I recently attended a conference organised by ‘What Works Wellbeing’, which looked at the emerging evidence of what promotes wellbeing and quality of life for individuals and society more generally. The conference was organised around the themes of the What Works programme – work and learning, culture and sport, communities and cross cutting methods.
The idea behind a wellbeing focus is that it goes beyond narrow measures of economic output. Scotland’s National Performance Framework illustrated below is an excellent example of just such an approach.
By its very nature a wellbeing focus is multi-faceted and dependent on context yet there are a number of general themes, that are being confirmed by the work of the ‘What Works’ centre, which appear to have an impact on individual wellbeing and healthy societies. They are very much in line with what emerged in the SUII wellbeing programme in 2014. These include:
- strong personal relationships
- good work
- sufficient income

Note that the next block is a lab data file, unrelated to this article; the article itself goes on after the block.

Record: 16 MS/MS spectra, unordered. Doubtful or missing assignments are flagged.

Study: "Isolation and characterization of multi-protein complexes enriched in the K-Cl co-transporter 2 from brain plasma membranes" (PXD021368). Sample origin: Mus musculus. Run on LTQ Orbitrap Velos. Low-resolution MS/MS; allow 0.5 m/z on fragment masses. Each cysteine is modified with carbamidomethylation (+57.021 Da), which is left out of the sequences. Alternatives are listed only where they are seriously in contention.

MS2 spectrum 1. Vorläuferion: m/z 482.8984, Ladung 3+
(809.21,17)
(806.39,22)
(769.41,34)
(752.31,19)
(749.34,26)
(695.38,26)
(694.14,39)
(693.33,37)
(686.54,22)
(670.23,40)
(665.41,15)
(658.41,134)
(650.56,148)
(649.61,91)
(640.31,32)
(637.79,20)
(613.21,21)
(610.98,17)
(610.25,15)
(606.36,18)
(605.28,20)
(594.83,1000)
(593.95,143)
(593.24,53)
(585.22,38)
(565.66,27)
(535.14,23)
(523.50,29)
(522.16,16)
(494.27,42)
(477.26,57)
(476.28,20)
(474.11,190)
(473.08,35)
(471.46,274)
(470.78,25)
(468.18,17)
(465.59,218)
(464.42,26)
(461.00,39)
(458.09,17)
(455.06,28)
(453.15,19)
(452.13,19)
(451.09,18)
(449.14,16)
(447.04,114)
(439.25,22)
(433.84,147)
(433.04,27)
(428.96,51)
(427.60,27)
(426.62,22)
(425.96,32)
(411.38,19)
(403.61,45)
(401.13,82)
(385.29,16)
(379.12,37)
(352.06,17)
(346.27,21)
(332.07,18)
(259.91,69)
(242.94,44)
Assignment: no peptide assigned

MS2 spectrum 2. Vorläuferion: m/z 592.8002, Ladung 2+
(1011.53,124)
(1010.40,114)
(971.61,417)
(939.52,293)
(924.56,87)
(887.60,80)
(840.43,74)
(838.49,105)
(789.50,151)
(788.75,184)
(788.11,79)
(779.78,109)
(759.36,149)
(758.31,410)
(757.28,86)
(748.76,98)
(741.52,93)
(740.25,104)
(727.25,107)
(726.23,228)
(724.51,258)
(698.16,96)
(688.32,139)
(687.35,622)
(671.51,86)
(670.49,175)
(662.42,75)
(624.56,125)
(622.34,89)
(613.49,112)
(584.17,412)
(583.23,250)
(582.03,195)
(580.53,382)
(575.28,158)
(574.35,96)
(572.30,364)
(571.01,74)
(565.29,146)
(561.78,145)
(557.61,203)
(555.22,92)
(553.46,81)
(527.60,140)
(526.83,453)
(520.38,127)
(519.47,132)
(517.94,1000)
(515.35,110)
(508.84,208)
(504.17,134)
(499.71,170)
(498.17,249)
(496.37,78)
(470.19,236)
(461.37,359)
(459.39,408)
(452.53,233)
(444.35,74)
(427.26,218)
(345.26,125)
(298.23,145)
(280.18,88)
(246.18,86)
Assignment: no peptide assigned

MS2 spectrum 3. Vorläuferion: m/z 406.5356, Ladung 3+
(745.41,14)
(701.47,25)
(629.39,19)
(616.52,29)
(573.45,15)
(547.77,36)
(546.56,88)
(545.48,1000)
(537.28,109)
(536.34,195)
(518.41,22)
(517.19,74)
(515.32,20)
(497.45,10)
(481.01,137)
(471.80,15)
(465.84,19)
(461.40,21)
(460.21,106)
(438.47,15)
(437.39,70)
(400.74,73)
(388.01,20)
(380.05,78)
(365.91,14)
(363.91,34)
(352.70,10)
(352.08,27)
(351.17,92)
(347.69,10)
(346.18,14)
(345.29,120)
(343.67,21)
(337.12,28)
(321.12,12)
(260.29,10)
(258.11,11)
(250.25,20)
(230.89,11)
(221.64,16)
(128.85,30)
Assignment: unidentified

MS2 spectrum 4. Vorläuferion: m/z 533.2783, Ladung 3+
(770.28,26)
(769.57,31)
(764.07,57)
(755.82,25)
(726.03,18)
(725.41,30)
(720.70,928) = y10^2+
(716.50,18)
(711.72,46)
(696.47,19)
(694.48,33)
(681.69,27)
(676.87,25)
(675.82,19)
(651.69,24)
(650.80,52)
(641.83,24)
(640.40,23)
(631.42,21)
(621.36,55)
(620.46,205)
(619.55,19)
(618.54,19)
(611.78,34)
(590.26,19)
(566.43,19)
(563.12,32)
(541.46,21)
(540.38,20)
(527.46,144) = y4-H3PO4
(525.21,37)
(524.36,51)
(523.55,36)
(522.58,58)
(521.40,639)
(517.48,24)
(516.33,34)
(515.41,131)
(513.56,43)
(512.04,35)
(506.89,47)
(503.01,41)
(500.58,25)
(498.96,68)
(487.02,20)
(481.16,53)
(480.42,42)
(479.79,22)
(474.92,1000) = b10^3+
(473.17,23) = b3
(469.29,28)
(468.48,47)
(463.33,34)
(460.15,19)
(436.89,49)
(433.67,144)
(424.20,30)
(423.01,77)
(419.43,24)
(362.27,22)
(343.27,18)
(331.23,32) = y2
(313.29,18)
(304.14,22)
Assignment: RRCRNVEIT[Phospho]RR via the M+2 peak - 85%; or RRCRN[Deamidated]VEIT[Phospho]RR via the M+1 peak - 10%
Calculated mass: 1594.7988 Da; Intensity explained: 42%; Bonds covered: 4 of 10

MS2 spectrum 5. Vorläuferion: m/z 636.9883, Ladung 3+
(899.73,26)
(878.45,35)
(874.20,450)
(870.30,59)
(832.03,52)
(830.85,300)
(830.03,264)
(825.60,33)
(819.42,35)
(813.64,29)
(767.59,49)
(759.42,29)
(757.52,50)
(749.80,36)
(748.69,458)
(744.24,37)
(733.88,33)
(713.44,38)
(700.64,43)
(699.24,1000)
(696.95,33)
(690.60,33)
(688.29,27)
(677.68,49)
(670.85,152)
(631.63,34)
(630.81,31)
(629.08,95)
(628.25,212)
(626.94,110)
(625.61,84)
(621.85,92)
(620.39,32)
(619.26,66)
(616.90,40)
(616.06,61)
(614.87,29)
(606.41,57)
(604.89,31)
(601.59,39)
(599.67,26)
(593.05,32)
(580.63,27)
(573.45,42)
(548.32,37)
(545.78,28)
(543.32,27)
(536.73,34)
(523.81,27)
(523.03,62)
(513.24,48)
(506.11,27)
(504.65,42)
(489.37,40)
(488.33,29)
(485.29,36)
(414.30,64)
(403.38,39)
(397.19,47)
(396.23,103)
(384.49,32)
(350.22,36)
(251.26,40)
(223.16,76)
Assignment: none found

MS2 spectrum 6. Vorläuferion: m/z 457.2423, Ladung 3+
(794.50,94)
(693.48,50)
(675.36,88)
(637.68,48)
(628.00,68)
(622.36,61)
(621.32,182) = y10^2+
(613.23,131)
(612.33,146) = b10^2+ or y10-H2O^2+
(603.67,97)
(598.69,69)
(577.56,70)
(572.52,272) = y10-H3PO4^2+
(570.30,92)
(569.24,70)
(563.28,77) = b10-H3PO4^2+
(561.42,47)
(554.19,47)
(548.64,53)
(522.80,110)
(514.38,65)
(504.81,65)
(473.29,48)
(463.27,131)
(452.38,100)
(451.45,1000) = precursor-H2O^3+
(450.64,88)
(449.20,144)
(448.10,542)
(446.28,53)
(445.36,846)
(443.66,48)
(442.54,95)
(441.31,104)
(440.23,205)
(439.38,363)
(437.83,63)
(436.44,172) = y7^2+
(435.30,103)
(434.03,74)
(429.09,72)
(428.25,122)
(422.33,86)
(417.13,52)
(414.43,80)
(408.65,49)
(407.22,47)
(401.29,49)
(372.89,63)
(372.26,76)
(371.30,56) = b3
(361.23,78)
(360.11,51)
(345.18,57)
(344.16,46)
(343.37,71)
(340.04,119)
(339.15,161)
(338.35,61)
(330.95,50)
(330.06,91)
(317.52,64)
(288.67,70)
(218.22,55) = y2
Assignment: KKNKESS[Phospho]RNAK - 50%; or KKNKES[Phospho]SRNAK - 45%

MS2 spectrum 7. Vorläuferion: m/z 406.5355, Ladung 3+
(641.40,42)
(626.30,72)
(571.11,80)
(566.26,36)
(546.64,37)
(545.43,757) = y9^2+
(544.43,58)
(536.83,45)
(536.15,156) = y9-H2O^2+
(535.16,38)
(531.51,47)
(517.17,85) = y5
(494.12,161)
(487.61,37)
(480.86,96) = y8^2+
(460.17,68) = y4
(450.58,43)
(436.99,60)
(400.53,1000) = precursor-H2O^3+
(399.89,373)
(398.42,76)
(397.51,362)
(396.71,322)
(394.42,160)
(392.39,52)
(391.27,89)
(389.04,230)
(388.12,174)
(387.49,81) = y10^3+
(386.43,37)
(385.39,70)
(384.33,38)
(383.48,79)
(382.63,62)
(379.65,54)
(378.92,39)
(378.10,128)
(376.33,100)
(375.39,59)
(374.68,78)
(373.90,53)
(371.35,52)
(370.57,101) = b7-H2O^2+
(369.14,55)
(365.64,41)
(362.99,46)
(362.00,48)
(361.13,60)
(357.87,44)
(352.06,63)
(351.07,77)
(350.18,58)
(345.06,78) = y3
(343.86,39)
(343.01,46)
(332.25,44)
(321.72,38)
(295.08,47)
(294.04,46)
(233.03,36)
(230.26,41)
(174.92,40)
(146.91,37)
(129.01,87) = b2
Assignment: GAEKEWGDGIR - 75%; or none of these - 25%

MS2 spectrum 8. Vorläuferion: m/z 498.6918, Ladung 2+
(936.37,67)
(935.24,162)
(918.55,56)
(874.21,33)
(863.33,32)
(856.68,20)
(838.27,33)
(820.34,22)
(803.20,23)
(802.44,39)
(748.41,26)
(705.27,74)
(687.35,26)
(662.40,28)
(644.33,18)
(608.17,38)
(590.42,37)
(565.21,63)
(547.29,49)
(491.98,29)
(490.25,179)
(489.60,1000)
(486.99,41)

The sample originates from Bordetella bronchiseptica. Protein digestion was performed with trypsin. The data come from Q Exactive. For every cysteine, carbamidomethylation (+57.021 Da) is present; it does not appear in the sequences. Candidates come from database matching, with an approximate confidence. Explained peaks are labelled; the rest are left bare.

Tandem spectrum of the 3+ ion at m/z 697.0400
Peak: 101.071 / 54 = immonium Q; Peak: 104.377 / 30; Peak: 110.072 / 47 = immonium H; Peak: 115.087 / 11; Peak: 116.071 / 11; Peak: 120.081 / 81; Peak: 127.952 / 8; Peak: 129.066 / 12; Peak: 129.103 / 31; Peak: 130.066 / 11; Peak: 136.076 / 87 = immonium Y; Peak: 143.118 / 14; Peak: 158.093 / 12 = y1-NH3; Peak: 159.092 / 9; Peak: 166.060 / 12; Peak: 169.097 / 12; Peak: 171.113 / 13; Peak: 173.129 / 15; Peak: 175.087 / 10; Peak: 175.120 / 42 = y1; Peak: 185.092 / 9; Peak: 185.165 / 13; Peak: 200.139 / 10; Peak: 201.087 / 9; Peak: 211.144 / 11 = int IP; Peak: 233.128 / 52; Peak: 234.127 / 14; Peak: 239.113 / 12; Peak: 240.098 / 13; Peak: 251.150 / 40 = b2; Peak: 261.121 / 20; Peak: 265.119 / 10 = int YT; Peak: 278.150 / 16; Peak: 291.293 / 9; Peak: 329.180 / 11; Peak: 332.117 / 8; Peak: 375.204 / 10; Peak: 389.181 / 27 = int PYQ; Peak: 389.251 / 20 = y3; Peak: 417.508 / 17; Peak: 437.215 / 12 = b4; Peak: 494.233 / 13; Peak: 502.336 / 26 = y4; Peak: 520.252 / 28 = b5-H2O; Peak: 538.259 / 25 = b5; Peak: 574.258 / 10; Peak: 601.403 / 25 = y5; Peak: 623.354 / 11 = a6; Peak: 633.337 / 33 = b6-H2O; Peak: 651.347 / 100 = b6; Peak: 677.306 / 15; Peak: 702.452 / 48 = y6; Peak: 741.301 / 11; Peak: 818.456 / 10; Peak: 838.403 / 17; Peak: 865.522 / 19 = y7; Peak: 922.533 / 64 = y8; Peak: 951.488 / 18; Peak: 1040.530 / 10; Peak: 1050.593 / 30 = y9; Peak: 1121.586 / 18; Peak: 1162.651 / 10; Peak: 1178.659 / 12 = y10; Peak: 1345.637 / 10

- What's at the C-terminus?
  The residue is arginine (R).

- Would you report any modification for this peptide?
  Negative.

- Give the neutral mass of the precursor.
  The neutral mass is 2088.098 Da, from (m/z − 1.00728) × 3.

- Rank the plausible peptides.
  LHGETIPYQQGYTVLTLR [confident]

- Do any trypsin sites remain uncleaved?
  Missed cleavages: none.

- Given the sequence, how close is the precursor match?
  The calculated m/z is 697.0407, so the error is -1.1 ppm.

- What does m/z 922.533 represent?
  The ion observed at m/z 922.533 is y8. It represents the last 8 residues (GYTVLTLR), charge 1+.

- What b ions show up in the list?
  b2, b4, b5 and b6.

- good health
- access to green space
- individual agency
- vibrant, empowered, equitable communities
Societal wellbeing appears to be greater than the sum of its individual parts and the overall sense of wellbeing in a community can have an impact on wellbeing of individuals. This certainly seems to be one of the central messages of the latest book by Richard Wilkinson and Kate Pickett (‘The Inner Level’) regarding the relationship between mental health and inequality of income and wealth.
Building on their earlier work in ‘The Spirit Level’ they argue there is a clear relationship between unequal societies and mental health at all levels of society, driven by how we perceive our relative position in society, status competition and the stress associated with this. This results in conditions such as depression and anxiety at one end of the spectrum and narcissism at the other.
Interestingly individuals, organisations and societies with high levels of wellbeing are more likely to be more innovative, productive and economically successful and spend less on having to ameliorate social problems.